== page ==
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Why Research Matters; and Misconceptions Cleared

Clinical research matters because it makes a healthier tomorrow possible. Without it, a broken bone would remain broken. The common cold would go untreated. A cancer patient would have no hope for a cure. It has to start somewhere. It has to start with someone.

So why do so many studies fail due to lack of participants? Why should you even consider it?


Clinical research is crucial in discovering new treatments for all kinds of diseases, illnesses and conditions. Research also helps find ways to detect and diagnose diseases, as well as helps find preventative measures for these diseases or illnesses.

Medical studies show us what works, and what doesn’t work that cannot be learned any other way than on willing humans. These studies bring new medications and treatments proven effective into pharmacies or on the shelves. Our main goal as a Research team at GMRI is not only to educate our community, but to give people more healthcare options now, and in the future.

So why does Research have a bad rap? Why do so many promising studies fail from lack of volunteers?

There are so many misconceptions about Clinical Research. Previous, dated information is still being shared, & while we do understand why people are skeptical; research, medicine, and science has come a long way. Aside from the misconceptions, there simply isn’t enough information, or resources available for people to learn about it. Let’s address some of the most common questions we get, and some of the misconceptions.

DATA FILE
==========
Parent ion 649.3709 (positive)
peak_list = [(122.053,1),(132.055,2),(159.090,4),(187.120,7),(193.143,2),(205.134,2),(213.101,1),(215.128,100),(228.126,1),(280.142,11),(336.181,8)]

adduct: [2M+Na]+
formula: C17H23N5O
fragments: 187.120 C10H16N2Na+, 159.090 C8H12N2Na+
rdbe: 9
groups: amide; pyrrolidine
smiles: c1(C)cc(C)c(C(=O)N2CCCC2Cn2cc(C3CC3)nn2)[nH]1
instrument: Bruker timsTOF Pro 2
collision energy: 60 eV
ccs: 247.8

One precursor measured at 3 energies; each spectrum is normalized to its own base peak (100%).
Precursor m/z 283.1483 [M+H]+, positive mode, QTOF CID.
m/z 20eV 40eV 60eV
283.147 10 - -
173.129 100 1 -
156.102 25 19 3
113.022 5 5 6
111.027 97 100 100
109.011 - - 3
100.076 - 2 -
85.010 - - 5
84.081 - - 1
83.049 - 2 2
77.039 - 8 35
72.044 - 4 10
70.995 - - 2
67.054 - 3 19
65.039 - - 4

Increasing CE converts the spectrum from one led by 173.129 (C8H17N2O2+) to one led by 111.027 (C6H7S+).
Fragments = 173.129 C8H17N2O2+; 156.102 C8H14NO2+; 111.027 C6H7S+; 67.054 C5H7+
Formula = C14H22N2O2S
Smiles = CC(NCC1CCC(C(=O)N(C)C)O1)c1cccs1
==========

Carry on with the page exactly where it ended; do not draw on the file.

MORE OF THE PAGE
Why should I be a Guinea Pig for big pharma if I don’t even get anything out of it?

Not all studies are sponsored by big pharmaceutical companies; they can be initiated by Individual Doctors, Universities, etc. Many patients feel apprehensive when hearing the words “trial” or “experimental” but contrary to popular belief, these therapies have actually undergone extensive testing in the laboratories, animals and then in healthy human volunteers before being used in clinical trials for humans. Participants get frequent extensive health check-ups, and have close attention paid to them to ensure their well-being. Most studies do not require any insurance, and will assist with the cost of time and travel during participation. What participants get out of it, is the help & care of a team who deeply understand a condition, medical attention that usually exceeds that of a Doctor’s office, potential for a new and effective medication before it hits the market, and the knowledge that you really are helping people in the future.


Clinical research is risky because it tests unproven therapies.

The trials that reach human participants are already rigorously tested to make sure they are safe for use. These later phase studies allow us find better treatments, and sometimes even rule out existing ones with new data. In addition, there are different trial phases that are meant to test different aspects of treatment, and sometimes these trials are on already approved medications/devices, but they are searching for more data. For example, some trials test for find the best dose and safety, others for effectiveness in comparison with current therapies, and some are meant to research the long term effects of a new or already approved therapy. All trials and study teams will always look out for safety of the volunteer. In fact, before joining a trial we must make sure you are a good candidate. Every study has strict inclusion and exclusion criteria that we review against your medical history/background and current medications to make sure you won’t be at risk.